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UFOs - I'm still puzzled why would people post such bizarre articles on top governmental 'secret coverups', including Bermuda Triangle, alien abductions and stuff like that.... so I would like them to be disproven at once.

3)

Let's start with UFOs for sure!
Quite simple - the clue is in the name!

A UFO is an unknown flying object. That is a perfectly fair way to describe this occurrence. Person doesn't know what they're seeing because they've never seen that before. Really, that's the end of that particular notion.

However, of course people claim that they've seen spaceships, and aliens, and have been probed etc.

There are two main explanations for this as far as I am concerned with one over-riding explanation.

That latter is that UFO's only started being reported after the first alien invasion type books and films were made. Prior to that, not a single instance of any report ever of people seeing these alien visitors - strange, eh?

Main explanations:

a) there's something else happening to them, some stress, or some psychological problem, and it's being transmuted into aliens through culture.

b) people are funny creatures who can just as easily lie to themselves as lie to others. Either they remembered something wrong and unconsciously convinced themselves that what they saw was a UFO, or they were just lying throughout to get their 15 minutes of fame.

As it stands, it's a peculiar claim because, insofar as we know, intelligent life in this universe has a compulsion to find other life in this universe in order to better understand its predicament. Admittedly, our knowledge is only of ourselves, but it stands to reason that a technologically advanced alien is an intelligent one, and it stands to reason that the reason they become technologically advanced is because they want to know stuff.

Now, either candidate Alien Invader A spends all these resources coming all this way from a distant solar system, arrives at Earth, decides its going to hide from all the most technologically advanced elements of our culture for some reason, then somehow lets itself be seen by a New-Ager driving a car late at night.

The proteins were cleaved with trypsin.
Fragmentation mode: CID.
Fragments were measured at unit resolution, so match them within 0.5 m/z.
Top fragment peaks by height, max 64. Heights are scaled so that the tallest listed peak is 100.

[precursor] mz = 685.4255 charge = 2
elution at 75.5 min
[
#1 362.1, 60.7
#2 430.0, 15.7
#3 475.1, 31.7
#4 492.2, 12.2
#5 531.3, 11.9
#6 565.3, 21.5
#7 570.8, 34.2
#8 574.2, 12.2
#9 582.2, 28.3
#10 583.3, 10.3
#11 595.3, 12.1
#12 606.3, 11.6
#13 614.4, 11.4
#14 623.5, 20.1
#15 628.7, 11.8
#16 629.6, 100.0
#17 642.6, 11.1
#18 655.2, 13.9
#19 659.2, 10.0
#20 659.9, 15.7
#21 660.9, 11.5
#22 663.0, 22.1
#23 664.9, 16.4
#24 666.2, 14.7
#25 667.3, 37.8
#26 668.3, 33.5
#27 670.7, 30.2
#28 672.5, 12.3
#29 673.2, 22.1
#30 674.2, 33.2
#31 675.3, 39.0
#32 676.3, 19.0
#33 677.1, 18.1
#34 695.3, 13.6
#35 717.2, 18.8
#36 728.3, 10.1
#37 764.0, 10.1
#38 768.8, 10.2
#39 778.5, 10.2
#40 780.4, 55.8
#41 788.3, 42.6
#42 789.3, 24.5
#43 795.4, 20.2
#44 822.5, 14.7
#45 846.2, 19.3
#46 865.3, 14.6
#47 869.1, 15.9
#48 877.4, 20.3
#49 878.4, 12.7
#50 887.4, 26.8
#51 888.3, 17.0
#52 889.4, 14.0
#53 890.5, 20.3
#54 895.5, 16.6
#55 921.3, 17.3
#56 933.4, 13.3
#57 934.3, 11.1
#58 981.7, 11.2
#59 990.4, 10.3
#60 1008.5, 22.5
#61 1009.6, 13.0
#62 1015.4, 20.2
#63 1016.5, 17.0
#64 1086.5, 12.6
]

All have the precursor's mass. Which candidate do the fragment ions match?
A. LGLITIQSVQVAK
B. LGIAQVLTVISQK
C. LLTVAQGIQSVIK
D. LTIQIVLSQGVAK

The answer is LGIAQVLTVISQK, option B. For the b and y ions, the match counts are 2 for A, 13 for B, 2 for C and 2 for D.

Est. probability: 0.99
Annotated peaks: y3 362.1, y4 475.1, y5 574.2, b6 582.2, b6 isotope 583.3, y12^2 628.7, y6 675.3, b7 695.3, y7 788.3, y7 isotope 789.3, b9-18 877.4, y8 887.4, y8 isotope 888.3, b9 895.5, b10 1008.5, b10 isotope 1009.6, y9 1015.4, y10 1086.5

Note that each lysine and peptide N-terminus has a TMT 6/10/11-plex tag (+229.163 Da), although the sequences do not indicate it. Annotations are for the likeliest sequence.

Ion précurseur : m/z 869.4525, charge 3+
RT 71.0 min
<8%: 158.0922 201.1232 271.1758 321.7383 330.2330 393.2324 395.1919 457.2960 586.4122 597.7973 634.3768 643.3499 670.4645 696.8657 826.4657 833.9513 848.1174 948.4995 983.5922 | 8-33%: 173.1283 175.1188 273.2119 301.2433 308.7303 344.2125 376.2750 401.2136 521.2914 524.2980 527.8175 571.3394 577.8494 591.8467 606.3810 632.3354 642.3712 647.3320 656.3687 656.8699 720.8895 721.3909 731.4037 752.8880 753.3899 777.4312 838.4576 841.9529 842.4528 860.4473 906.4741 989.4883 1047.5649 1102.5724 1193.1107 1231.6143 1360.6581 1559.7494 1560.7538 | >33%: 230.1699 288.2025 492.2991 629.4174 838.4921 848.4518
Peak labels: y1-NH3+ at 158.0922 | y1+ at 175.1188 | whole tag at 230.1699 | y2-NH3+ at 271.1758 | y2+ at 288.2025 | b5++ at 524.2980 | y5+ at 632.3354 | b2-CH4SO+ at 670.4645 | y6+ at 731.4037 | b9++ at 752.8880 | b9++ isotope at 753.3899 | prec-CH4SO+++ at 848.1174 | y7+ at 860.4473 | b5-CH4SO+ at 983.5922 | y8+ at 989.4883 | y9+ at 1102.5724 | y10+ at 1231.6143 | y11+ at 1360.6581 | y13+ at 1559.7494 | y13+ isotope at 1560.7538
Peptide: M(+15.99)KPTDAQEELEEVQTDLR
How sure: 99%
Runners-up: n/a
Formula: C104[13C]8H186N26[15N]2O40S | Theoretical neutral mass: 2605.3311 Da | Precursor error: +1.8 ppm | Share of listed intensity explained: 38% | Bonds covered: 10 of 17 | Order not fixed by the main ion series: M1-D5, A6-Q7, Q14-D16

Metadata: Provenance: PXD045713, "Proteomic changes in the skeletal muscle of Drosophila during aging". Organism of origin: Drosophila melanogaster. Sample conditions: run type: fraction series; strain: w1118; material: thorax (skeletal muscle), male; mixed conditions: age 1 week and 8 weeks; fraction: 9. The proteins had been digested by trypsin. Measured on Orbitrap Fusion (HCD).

Or it comes all this way in order to meet us, learn about us, learn from us, teach us, and otherwise engage with us.

I would assume the latter would be the very first thing we would do if it were in our power, so why do we suppose that an alien technologically advanced enough to cross vast distances to spy on us would either fail to remain hidden, or not want to contact us?

To me, it's best understood from a historical context where no alien/UFO sightings were made prior to the 20th century.

Last edited by Spearthrower; 18th January 2017 at 03:22 AM.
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  #24  
Old 18th January 2017, 03:24 AM
Spearthrower Spearthrower is offline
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Default Re: Need to be a full atheist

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Ask yourself if you'd take the word of somebody who almost drove a car on what it was like to drive a car...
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  #25  
Old 18th January 2017, 03:28 AM
Spearthrower Spearthrower is offline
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Default Re: Need to be a full atheist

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hackenslash said View Post
Semantics is very much aligned in popular thought but, without it, thought is incredibly difficult.
Just for clarity here, I am pretty sure that was a typo and Hack meant 'maligned'.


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Semantics is incredibly powerful but, if not properly understood, can stymie discussion and lead to opponents taking up entrenched positions. This is why, for example, Spearthrower eschews the label 'atheist' entirely (or at least that's my understanding; I wouldn't purport to speak for him). As soon as you use a contentiously-defined label, you open yourself up to discussion being closed down in a quagmire of semantic mush.